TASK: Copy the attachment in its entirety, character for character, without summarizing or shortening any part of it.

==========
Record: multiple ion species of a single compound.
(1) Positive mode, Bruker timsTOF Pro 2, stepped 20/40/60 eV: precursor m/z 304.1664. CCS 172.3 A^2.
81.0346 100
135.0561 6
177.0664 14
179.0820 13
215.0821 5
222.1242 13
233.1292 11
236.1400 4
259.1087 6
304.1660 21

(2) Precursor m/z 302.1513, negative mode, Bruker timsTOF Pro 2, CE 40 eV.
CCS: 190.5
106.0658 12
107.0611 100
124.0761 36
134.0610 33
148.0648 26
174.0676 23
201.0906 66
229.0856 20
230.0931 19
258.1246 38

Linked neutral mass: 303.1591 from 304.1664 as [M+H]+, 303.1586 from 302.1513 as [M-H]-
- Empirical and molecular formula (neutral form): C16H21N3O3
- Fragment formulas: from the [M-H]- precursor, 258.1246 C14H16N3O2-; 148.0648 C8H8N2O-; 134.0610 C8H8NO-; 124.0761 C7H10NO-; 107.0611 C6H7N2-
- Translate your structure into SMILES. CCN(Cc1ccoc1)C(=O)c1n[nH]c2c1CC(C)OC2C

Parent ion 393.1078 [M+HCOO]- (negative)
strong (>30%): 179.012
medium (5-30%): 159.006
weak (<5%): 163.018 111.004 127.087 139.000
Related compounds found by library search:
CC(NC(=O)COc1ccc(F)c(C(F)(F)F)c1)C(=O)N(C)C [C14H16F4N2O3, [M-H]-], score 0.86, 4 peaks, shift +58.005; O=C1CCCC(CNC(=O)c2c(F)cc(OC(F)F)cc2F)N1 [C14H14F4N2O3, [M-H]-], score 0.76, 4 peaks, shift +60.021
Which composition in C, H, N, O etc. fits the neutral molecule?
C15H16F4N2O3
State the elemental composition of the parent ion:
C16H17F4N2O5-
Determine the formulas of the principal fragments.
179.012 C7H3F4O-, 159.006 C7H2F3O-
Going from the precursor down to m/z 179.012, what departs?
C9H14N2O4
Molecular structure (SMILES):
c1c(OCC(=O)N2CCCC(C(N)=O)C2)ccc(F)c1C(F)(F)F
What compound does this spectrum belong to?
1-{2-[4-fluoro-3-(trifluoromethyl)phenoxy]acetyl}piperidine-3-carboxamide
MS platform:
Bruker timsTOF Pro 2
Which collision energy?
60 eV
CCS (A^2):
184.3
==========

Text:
Record: multiple ion species of a single compound.
(1) Positive mode, Bruker timsTOF Pro 2, stepped 20/40/60 eV: precursor m/z 304.1664. CCS 172.3 A^2.
81.0346 100
135.0561 6
177.0664 14
179.0820 13
215.0821 5
222.1242 13
233.1292 11
236.1400 4
259.1087 6
304.1660 21

(2) Precursor m/z 302.1513, negative mode, Bruker timsTOF Pro 2, CE 40 eV.
CCS: 190.5
106.0658 12
107.0611 100
124.0761 36
134.0610 33
148.0648 26
174.0676 23
201.0906 66
229.0856 20
230.0931 19
258.1246 38

Linked neutral mass: 303.1591 from 304.1664 as [M+H]+, 303.1586 from 302.1513 as [M-H]-
- Empirical and molecular formula (neutral form): C16H21N3O3
- Fragment formulas: from the [M-H]- precursor, 258.1246 C14H16N3O2-; 148.0648 C8H8N2O-; 134.0610 C8H8NO-; 124.0761 C7H10NO-; 107.0611 C6H7N2-
- Translate your structure into SMILES. CCN(Cc1ccoc1)C(=O)c1n[nH]c2c1CC(C)OC2C

Parent ion 393.1078 [M+HCOO]- (negative)
strong (>30%): 179.012
medium (5-30%): 159.006
weak (<5%): 163.018 111.004 127.087 139.000
Related compounds found by library search:
CC(NC(=O)COc1ccc(F)c(C(F)(F)F)c1)C(=O)N(C)C [C14H16F4N2O3, [M-H]-], score 0.86, 4 peaks, shift +58.005; O=C1CCCC(CNC(=O)c2c(F)cc(OC(F)F)cc2F)N1 [C14H14F4N2O3, [M-H]-], score 0.76, 4 peaks, shift +60.021
Which composition in C, H, N, O etc. fits the neutral molecule?
C15H16F4N2O3
State the elemental composition of the parent ion:
C16H17F4N2O5-
Determine the formulas of the principal fragments.
179.012 C7H3F4O-, 159.006 C7H2F3O-
Going from the precursor down to m/z 179.012, what departs?
C9H14N2O4
Molecular structure (SMILES):
c1c(OCC(=O)N2CCCC(C(N)=O)C2)ccc(F)c1C(F)(F)F
What compound does this spectrum belong to?
1-{2-[4-fluoro-3-(trifluoromethyl)phenoxy]acetyl}piperidine-3-carboxamide
MS platform:
Bruker timsTOF Pro 2
Which collision energy?
60 eV
CCS (A^2):
184.3